Critical Quotes on Change and Conflict, Team Synergy and Society

Finally, I set the stage for my interactive presentation (even during a keynote the audience engages in arousing and fun exercises), by sharing two quotes, pertinent to communities with survival on their minds, needing to be both diverse and interdependent. The first was from Adam Gopnik’s book, Angels and Ages: A Short Book about Darwin, Lincoln and Modern Life. Gopnik extrapolates a key point of Darwinian Theory: Repetition is the law of nature but variation is the rule of life. We see repetition in nature through the cycle of the seasons; in many species migration and spawning patterns are also cyclical.

However, oftentimes, what enables a species to achieve survival fitness is responding productively and imaginatively to major change or crisis – whether brought on by alterations in its ecological environment or by a small deviation in its genetic makeup that spreads through the species, culminating in hereditary and adaptation advantages, that is, “natural selection.” I believe the influx of immigrants is providing an evolutionary challenge and a boost for these towns and townspeople. Both groups are experiencing a mind-and heart-provoking trial and error and maturational learning curve. While maintaining their roots, through interaction with the “natives,” the newcomers are learning about the customs, mores and morals, the strengths and vulnerabilities of the American Ways. And over time the establishment grows increasingly open-minded, slowly but steadily turning productive conflict into newfound commonality if not camaraderie along with creative variation on convention.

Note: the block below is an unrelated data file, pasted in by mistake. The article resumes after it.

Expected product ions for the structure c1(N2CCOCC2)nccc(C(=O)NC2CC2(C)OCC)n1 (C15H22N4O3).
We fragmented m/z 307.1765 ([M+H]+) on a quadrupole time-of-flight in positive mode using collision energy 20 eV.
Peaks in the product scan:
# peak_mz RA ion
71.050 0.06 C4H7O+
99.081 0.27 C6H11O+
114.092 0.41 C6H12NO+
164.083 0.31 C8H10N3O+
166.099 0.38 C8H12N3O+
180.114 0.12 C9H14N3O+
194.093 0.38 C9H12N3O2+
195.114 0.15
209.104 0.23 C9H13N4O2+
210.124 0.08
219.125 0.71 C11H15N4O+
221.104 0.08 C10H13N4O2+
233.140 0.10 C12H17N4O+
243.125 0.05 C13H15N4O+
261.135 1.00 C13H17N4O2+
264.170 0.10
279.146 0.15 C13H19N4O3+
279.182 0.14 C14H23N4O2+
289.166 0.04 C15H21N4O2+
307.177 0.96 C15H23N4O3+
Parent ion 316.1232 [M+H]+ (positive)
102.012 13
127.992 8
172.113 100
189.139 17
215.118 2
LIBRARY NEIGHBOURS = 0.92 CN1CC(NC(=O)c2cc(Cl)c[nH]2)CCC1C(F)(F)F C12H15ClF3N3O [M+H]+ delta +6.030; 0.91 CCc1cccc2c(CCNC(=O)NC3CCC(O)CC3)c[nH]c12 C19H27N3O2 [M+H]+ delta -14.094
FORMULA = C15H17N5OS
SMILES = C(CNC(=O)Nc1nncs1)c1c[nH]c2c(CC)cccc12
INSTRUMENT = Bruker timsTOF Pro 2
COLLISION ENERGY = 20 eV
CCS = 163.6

Together I’m seeing the basis for cultural synergy: not only does each group gain fresh ways of perceiving and acting upon new possibilities, but now these once disparate parts gradually transform into partners.

Of course, mutation and variation test the tried and perhaps once true. As was previously noted, conflict and change are often contemporaneous. But ultimately, if the conflict is harnessed through honest, hard-hitting yet also appropriately humble dialogue – focusing more on problems than personalities – then the words of John Dewey, 19th c. pragmatic philosopher and “Father of American Public Education,” may still ring out: Conflict is the gadfly of thought. It stirs us to observation and memory. It shocks us out of sheep-like passivity. It instigates to invention and sets us at noting and contriving. Conflict is the sine qua non of reflection and ingenuity.

I’m reminded of my readapting the familiar acronym TEAM – “Together Each Achieves More.” My TEAM mantra: Trial and Error Amplifies Mutation! And I did share my variation on the motivational standard or cliché, depending on your perspective, “There’s no “I” in team”: There may be no “I” in team…but there are two “I”s in winning – “Individuality” and “Interactivity.” And these “I”s definitely “C”: A winning team blends “Individual Creativity” and “Interactive Community”!

And the pioneering sociologist, George Herbert Mead, would agree. His mantra: Society is unity in diversity.

So in the Fargo, ND-Moorhead, MN area an immigration-integration incubator is transforming the lives of individuals, families and institutions and inspiring – breathing life into and revitalizing the spirit of – long-standing communities. Perhaps it's not so surprising; the North Dakota state motto: Liberty and Union, Now and Forever, One and Inseparable. Paradoxical and passionate words to help a complex, diverse world…Practice Safe Stress!